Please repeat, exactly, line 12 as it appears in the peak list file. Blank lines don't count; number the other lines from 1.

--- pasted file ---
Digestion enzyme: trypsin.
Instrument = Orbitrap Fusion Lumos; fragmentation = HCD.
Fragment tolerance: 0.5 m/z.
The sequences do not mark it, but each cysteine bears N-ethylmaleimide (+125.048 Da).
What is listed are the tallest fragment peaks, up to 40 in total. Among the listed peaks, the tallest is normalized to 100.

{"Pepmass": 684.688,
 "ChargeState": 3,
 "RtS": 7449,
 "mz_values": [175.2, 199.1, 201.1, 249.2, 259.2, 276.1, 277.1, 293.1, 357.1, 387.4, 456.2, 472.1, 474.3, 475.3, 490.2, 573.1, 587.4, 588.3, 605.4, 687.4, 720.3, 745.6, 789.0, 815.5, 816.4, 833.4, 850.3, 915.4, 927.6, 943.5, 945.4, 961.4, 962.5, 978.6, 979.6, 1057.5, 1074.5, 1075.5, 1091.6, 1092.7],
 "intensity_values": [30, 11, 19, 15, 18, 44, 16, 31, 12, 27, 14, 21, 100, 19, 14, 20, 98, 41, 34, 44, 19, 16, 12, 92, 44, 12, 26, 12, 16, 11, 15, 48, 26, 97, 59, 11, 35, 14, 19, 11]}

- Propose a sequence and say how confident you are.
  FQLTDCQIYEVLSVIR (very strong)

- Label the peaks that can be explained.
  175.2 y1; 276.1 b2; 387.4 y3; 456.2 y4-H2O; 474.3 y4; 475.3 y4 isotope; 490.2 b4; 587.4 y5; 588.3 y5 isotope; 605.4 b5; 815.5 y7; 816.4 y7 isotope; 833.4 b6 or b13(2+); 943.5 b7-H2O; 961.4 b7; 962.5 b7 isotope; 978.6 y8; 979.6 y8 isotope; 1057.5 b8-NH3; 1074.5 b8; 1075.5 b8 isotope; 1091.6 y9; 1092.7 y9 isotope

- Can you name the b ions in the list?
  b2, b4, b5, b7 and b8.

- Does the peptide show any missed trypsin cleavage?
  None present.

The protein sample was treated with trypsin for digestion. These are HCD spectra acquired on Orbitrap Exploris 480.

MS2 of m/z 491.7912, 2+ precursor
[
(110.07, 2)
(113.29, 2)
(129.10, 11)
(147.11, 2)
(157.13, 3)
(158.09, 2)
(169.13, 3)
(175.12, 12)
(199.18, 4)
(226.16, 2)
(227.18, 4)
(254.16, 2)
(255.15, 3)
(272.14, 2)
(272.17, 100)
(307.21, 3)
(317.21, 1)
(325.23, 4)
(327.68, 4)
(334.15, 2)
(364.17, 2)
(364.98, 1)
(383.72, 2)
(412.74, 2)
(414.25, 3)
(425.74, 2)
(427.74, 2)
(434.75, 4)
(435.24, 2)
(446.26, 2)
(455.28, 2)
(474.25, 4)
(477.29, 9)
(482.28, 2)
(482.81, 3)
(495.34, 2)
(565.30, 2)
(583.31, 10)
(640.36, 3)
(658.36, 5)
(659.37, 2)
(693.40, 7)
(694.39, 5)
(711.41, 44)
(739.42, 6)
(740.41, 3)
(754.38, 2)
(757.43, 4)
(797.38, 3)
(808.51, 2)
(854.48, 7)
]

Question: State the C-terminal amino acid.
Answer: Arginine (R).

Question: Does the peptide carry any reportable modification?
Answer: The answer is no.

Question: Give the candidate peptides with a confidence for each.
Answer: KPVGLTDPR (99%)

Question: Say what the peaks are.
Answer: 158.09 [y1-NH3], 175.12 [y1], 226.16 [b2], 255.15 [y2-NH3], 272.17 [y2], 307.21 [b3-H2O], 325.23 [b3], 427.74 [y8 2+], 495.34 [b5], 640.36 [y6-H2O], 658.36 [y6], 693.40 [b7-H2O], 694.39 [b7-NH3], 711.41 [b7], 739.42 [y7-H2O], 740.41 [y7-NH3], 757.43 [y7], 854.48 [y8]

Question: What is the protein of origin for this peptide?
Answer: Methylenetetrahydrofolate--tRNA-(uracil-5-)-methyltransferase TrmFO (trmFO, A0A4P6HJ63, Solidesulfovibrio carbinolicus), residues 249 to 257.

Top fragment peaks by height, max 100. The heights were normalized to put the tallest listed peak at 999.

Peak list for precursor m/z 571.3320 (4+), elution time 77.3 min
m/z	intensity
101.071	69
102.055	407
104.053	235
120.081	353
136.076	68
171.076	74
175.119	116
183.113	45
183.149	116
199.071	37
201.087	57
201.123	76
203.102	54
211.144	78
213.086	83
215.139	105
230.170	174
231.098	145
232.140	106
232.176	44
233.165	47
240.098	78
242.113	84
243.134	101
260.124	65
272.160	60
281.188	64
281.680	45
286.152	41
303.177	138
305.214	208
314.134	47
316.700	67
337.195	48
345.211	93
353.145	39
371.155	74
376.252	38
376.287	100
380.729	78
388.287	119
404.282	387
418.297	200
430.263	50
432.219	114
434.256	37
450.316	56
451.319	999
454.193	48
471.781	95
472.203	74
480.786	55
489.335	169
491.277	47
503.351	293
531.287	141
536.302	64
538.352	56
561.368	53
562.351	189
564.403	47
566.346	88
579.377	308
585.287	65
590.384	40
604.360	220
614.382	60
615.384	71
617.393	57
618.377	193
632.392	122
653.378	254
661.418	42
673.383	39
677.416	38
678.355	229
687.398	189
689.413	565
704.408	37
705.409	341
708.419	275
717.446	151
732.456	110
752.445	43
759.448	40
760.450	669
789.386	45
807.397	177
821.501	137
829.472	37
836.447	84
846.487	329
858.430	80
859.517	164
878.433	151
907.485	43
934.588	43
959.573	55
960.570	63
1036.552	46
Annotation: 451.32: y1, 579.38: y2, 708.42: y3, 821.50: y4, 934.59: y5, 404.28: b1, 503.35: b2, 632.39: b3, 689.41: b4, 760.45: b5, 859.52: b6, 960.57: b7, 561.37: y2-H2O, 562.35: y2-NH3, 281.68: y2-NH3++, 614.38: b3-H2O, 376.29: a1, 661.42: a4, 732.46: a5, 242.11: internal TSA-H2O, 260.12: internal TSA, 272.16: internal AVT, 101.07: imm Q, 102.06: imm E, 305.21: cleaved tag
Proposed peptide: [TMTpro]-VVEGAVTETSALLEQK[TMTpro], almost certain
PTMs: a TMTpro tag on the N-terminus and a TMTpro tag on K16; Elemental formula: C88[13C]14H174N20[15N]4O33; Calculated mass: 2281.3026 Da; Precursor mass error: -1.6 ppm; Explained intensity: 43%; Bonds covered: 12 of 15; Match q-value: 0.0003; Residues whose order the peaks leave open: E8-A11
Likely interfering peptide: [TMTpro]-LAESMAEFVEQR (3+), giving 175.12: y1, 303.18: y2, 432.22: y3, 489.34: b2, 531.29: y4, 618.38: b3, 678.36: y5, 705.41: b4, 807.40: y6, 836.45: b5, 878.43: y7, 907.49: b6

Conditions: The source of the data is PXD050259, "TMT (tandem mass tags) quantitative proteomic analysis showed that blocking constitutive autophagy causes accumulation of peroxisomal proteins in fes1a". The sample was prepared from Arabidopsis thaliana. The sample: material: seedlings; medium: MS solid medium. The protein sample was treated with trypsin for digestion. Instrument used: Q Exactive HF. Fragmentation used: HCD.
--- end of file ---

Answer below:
  FQLTDCQIYEVLSVIR (very strong)